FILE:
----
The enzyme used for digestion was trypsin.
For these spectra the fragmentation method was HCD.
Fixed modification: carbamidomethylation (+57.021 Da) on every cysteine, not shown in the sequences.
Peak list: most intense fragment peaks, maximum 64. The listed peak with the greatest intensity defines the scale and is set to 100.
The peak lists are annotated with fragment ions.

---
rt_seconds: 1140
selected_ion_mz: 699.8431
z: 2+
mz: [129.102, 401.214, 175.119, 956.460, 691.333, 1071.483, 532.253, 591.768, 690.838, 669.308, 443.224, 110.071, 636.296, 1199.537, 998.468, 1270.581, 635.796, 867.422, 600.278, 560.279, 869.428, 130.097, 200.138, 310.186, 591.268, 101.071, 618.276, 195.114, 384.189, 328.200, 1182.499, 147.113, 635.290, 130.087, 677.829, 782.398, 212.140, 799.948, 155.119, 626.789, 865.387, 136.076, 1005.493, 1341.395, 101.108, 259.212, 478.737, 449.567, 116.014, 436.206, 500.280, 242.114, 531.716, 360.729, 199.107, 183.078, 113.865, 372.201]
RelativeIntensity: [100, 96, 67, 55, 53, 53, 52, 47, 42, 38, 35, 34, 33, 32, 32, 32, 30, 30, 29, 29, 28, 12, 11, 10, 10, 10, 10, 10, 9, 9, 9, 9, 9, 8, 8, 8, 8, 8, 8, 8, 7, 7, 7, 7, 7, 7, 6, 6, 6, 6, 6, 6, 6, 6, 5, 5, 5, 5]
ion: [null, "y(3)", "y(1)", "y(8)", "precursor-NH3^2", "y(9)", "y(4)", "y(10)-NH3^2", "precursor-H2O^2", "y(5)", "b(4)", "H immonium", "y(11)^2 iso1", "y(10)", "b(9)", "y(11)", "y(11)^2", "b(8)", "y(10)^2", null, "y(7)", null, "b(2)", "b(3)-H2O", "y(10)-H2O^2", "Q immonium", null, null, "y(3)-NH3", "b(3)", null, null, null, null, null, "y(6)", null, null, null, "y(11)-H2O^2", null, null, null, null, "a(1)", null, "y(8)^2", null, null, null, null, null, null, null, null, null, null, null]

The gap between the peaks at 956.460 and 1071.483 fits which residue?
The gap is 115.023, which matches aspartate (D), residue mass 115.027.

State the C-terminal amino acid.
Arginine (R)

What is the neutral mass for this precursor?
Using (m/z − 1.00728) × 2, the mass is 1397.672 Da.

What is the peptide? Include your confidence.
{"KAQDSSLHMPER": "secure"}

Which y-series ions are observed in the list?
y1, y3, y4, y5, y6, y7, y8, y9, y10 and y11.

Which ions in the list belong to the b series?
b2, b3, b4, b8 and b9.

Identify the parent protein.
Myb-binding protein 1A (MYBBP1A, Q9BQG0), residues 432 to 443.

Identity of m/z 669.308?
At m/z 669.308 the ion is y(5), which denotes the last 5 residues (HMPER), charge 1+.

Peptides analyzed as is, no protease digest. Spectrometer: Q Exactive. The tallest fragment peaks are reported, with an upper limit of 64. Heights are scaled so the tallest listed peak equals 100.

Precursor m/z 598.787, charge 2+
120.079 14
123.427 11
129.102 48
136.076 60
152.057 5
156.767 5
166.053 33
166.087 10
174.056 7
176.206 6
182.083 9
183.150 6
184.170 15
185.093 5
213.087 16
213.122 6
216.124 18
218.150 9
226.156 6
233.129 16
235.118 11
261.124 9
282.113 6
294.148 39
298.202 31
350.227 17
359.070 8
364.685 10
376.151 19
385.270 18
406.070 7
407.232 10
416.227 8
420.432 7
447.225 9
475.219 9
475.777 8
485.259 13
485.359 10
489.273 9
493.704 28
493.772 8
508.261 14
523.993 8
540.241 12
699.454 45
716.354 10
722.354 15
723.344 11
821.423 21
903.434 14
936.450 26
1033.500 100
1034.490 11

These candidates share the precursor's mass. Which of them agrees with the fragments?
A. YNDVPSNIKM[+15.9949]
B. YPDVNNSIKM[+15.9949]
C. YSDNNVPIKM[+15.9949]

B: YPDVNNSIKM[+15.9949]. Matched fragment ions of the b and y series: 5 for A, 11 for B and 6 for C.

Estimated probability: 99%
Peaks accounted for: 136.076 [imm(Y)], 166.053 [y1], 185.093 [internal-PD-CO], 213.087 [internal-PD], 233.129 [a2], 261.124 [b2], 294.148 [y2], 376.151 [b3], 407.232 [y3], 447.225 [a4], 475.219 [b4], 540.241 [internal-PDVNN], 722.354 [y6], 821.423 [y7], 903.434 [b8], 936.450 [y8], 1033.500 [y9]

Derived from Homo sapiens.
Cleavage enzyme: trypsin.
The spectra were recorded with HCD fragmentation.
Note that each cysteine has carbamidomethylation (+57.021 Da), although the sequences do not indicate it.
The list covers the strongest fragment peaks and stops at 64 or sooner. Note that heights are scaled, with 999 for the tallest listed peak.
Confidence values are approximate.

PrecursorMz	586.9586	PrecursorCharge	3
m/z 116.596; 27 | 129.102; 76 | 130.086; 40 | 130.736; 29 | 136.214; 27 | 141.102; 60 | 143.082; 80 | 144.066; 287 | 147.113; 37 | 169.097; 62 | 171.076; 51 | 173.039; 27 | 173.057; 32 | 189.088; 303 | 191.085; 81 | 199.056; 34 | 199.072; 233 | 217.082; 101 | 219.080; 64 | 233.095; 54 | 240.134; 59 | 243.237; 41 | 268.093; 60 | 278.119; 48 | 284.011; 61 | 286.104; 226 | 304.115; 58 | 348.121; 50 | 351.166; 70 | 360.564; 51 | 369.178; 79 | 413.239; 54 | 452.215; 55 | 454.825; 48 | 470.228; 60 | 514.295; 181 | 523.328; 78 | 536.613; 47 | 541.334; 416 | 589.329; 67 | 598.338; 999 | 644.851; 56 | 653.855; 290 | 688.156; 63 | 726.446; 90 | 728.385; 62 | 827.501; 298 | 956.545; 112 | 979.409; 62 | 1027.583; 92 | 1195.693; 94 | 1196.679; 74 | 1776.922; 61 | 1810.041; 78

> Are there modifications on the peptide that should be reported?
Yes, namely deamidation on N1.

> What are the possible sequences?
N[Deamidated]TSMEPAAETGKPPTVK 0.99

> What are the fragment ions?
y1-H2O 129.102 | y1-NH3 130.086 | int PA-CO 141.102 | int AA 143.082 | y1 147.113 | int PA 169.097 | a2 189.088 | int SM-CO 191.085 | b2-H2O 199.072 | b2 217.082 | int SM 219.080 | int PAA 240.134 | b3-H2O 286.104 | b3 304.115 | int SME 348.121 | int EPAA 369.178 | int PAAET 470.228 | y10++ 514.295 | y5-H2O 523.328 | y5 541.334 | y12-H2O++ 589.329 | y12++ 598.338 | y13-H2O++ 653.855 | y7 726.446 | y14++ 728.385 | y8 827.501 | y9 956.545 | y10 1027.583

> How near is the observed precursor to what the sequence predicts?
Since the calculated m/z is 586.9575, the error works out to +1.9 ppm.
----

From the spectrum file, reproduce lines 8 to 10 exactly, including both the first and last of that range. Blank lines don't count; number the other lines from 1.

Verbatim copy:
selected_ion_mz: 699.8431
z: 2+
mz: [129.102, 401.214, 175.119, 956.460, 691.333, 1071.483, 532.253, 591.768, 690.838, 669.308, 443.224, 110.071, 636.296, 1199.537, 998.468, 1270.581, 635.796, 867.422, 600.278, 560.279, 869.428, 130.097, 200.138, 310.186, 591.268, 101.071, 618.276, 195.114, 384.189, 328.200, 1182.499, 147.113, 635.290, 130.087, 677.829, 782.398, 212.140, 799.948, 155.119, 626.789, 865.387, 136.076, 1005.493, 1341.395, 101.108, 259.212, 478.737, 449.567, 116.014, 436.206, 500.280, 242.114, 531.716, 360.729, 199.107, 183.078, 113.865, 372.201]